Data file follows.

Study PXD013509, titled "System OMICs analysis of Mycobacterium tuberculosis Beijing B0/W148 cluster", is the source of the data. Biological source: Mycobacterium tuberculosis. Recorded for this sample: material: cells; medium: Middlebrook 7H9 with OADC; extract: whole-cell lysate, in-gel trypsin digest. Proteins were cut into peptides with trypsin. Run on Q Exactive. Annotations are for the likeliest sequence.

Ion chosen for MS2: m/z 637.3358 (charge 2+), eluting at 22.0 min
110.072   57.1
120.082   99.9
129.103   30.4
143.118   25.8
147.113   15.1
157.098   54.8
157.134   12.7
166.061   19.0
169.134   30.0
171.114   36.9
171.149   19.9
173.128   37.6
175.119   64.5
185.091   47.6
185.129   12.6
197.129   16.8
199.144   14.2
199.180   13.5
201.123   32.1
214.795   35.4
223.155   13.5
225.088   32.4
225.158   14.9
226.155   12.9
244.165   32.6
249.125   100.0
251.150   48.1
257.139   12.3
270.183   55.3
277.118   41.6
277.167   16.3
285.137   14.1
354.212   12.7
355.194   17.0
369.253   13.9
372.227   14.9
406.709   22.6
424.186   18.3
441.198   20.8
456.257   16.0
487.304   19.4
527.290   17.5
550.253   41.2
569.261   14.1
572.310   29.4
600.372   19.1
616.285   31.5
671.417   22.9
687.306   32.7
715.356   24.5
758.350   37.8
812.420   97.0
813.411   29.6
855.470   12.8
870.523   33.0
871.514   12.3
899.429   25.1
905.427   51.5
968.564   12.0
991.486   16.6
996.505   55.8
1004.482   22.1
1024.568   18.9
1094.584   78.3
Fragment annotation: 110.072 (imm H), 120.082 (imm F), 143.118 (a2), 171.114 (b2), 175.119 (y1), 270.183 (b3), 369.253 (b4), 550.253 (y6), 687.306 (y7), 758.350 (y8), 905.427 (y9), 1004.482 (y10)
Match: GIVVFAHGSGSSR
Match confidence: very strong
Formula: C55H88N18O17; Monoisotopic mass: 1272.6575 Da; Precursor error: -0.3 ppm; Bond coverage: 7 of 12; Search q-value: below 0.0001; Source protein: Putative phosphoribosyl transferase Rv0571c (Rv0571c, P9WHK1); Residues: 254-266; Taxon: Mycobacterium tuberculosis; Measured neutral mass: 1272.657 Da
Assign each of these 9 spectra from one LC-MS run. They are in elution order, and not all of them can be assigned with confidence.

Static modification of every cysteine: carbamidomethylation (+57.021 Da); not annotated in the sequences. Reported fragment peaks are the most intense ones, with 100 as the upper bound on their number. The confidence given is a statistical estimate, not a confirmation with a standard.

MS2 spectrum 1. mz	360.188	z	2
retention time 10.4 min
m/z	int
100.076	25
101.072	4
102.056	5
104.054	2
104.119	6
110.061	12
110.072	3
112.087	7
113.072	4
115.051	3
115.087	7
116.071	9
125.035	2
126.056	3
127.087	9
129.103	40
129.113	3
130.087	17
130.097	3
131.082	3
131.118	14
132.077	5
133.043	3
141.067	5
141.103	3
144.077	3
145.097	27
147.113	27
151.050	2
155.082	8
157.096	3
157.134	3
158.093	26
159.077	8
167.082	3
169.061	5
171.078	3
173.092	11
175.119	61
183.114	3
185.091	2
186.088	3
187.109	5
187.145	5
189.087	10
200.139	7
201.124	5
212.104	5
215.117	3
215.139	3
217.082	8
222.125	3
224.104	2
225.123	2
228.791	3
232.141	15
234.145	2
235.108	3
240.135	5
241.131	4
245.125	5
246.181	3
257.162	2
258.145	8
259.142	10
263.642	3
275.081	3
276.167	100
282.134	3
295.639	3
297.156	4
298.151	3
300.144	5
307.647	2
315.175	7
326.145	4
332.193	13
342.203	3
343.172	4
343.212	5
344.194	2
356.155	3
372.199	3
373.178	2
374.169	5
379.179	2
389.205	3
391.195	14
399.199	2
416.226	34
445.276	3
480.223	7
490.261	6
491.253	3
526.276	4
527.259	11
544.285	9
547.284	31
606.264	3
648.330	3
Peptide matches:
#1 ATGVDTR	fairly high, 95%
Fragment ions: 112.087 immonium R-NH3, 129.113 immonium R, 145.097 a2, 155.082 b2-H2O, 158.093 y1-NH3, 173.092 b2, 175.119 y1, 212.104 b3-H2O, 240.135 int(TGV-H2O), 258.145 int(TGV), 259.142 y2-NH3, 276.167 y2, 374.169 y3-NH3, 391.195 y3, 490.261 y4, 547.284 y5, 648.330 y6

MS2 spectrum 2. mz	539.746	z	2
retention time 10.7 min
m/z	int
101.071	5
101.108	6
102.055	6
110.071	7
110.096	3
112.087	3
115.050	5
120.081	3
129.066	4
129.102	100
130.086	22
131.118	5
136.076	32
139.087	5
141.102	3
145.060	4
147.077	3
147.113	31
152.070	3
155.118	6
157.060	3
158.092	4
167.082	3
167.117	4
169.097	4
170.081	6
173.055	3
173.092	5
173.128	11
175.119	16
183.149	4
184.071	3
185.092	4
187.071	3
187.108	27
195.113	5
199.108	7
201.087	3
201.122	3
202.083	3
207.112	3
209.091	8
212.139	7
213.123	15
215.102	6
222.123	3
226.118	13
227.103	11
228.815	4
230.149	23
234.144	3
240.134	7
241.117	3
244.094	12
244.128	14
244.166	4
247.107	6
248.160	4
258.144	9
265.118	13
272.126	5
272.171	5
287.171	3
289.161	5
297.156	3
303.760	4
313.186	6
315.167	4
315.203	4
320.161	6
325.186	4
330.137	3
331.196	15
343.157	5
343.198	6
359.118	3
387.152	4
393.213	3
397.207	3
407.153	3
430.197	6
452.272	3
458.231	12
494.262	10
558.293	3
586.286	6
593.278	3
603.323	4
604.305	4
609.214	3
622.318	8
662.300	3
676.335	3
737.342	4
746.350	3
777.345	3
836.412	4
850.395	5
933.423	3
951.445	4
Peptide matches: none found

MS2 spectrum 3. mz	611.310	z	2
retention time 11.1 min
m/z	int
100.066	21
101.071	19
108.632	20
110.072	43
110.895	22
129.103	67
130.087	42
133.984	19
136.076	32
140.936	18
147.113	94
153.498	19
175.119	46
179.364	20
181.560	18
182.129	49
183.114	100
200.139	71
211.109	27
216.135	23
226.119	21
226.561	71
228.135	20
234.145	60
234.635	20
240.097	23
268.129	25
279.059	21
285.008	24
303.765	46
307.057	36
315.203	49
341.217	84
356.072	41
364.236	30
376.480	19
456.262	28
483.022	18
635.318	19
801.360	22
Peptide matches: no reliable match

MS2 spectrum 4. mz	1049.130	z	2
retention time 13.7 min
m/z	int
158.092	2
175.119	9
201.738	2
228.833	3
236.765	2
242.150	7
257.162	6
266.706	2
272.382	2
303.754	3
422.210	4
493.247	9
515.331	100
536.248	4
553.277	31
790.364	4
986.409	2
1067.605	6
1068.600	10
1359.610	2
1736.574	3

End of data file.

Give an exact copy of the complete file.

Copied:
Study PXD013509, titled "System OMICs analysis of Mycobacterium tuberculosis Beijing B0/W148 cluster", is the source of the data. Biological source: Mycobacterium tuberculosis. Recorded for this sample: material: cells; medium: Middlebrook 7H9 with OADC; extract: whole-cell lysate, in-gel trypsin digest. Proteins were cut into peptides with trypsin. Run on Q Exactive. Annotations are for the likeliest sequence.

Ion chosen for MS2: m/z 637.3358 (charge 2+), eluting at 22.0 min
110.072   57.1
120.082   99.9
129.103   30.4
143.118   25.8
147.113   15.1
157.098   54.8
157.134   12.7
166.061   19.0
169.134   30.0
171.114   36.9
171.149   19.9
173.128   37.6
175.119   64.5
185.091   47.6
185.129   12.6
197.129   16.8
199.144   14.2
199.180   13.5
201.123   32.1
214.795   35.4
223.155   13.5
225.088   32.4
225.158   14.9
226.155   12.9
244.165   32.6
249.125   100.0
251.150   48.1
257.139   12.3
270.183   55.3
277.118   41.6
277.167   16.3
285.137   14.1
354.212   12.7
355.194   17.0
369.253   13.9
372.227   14.9
406.709   22.6
424.186   18.3
441.198   20.8
456.257   16.0
487.304   19.4
527.290   17.5
550.253   41.2
569.261   14.1
572.310   29.4
600.372   19.1
616.285   31.5
671.417   22.9
687.306   32.7
715.356   24.5
758.350   37.8
812.420   97.0
813.411   29.6
855.470   12.8
870.523   33.0
871.514   12.3
899.429   25.1
905.427   51.5
968.564   12.0
991.486   16.6
996.505   55.8
1004.482   22.1
1024.568   18.9
1094.584   78.3
Fragment annotation: 110.072 (imm H), 120.082 (imm F), 143.118 (a2), 171.114 (b2), 175.119 (y1), 270.183 (b3), 369.253 (b4), 550.253 (y6), 687.306 (y7), 758.350 (y8), 905.427 (y9), 1004.482 (y10)
Match: GIVVFAHGSGSSR
Match confidence: very strong
Formula: C55H88N18O17; Monoisotopic mass: 1272.6575 Da; Precursor error: -0.3 ppm; Bond coverage: 7 of 12; Search q-value: below 0.0001; Source protein: Putative phosphoribosyl transferase Rv0571c (Rv0571c, P9WHK1); Residues: 254-266; Taxon: Mycobacterium tuberculosis; Measured neutral mass: 1272.657 Da
Assign each of these 9 spectra from one LC-MS run. They are in elution order, and not all of them can be assigned with confidence.

Static modification of every cysteine: carbamidomethylation (+57.021 Da); not annotated in the sequences. Reported fragment peaks are the most intense ones, with 100 as the upper bound on their number. The confidence given is a statistical estimate, not a confirmation with a standard.

MS2 spectrum 1. mz	360.188	z	2
retention time 10.4 min
m/z	int
100.076	25
101.072	4
102.056	5
104.054	2
104.119	6
110.061	12
110.072	3
112.087	7
113.072	4
115.051	3
115.087	7
116.071	9
125.035	2
126.056	3
127.087	9
129.103	40
129.113	3
130.087	17
130.097	3
131.082	3
131.118	14
132.077	5
133.043	3
141.067	5
141.103	3
144.077	3
145.097	27
147.113	27
151.050	2
155.082	8
157.096	3
157.134	3
158.093	26
159.077	8
167.082	3
169.061	5
171.078	3
173.092	11
175.119	61
183.114	3
185.091	2
186.088	3
187.109	5
187.145	5
189.087	10
200.139	7
201.124	5
212.104	5
215.117	3
215.139	3
217.082	8
222.125	3
224.104	2
225.123	2
228.791	3
232.141	15
234.145	2
235.108	3
240.135	5
241.131	4
245.125	5
246.181	3
257.162	2
258.145	8
259.142	10
263.642	3
275.081	3
276.167	100
282.134	3
295.639	3
297.156	4
298.151	3
300.144	5
307.647	2
315.175	7
326.145	4
332.193	13
342.203	3
343.172	4
343.212	5
344.194	2
356.155	3
372.199	3
373.178	2
374.169	5
379.179	2
389.205	3
391.195	14
399.199	2
416.226	34
445.276	3
480.223	7
490.261	6
491.253	3
526.276	4
527.259	11
544.285	9
547.284	31
606.264	3
648.330	3
Peptide matches:
#1 ATGVDTR	fairly high, 95%
Fragment ions: 112.087 immonium R-NH3, 129.113 immonium R, 145.097 a2, 155.082 b2-H2O, 158.093 y1-NH3, 173.092 b2, 175.119 y1, 212.104 b3-H2O, 240.135 int(TGV-H2O), 258.145 int(TGV), 259.142 y2-NH3, 276.167 y2, 374.169 y3-NH3, 391.195 y3, 490.261 y4, 547.284 y5, 648.330 y6

MS2 spectrum 2. mz	539.746	z	2
retention time 10.7 min
m/z	int
101.071	5
101.108	6
102.055	6
110.071	7
110.096	3
112.087	3
115.050	5
120.081	3
129.066	4
129.102	100
130.086	22
131.118	5
136.076	32
139.087	5
141.102	3
145.060	4
147.077	3
147.113	31
152.070	3
155.118	6
157.060	3
158.092	4
167.082	3
167.117	4
169.097	4
170.081	6
173.055	3
173.092	5
173.128	11
175.119	16
183.149	4
184.071	3
185.092	4
187.071	3
187.108	27
195.113	5
199.108	7
201.087	3
201.122	3
202.083	3
207.112	3
209.091	8
212.139	7
213.123	15
215.102	6
222.123	3
226.118	13
227.103	11
228.815	4
230.149	23
234.144	3
240.134	7
241.117	3
244.094	12
244.128	14
244.166	4
247.107	6
248.160	4
258.144	9
265.118	13
272.126	5
272.171	5
287.171	3
289.161	5
297.156	3
303.760	4
313.186	6
315.167	4
315.203	4
320.161	6
325.186	4
330.137	3
331.196	15
343.157	5
343.198	6
359.118	3
387.152	4
393.213	3
397.207	3
407.153	3
430.197	6
452.272	3
458.231	12
494.262	10
558.293	3
586.286	6
593.278	3
603.323	4
604.305	4
609.214	3
622.318	8
662.300	3
676.335	3
737.342	4
746.350	3
777.345	3
836.412	4
850.395	5
933.423	3
951.445	4
Peptide matches: none found

MS2 spectrum 3. mz	611.310	z	2
retention time 11.1 min
m/z	int
100.066	21
101.071	19
108.632	20
110.072	43
110.895	22
129.103	67
130.087	42
133.984	19
136.076	32
140.936	18
147.113	94
153.498	19
175.119	46
179.364	20
181.560	18
182.129	49
183.114	100
200.139	71
211.109	27
216.135	23
226.119	21
226.561	71
228.135	20
234.145	60
234.635	20
240.097	23
268.129	25
279.059	21
285.008	24
303.765	46
307.057	36
315.203	49
341.217	84
356.072	41
364.236	30
376.480	19
456.262	28
483.022	18
635.318	19
801.360	22
Peptide matches: no reliable match

MS2 spectrum 4. mz	1049.130	z	2
retention time 13.7 min
m/z	int
158.092	2
175.119	9
201.738	2
228.833	3
236.765	2
242.150	7
257.162	6
266.706	2
272.382	2
303.754	3
422.210	4
493.247	9
515.331	100
536.248	4
553.277	31
790.364	4
986.409	2
1067.605	6
1068.600	10
1359.610	2
1736.574	3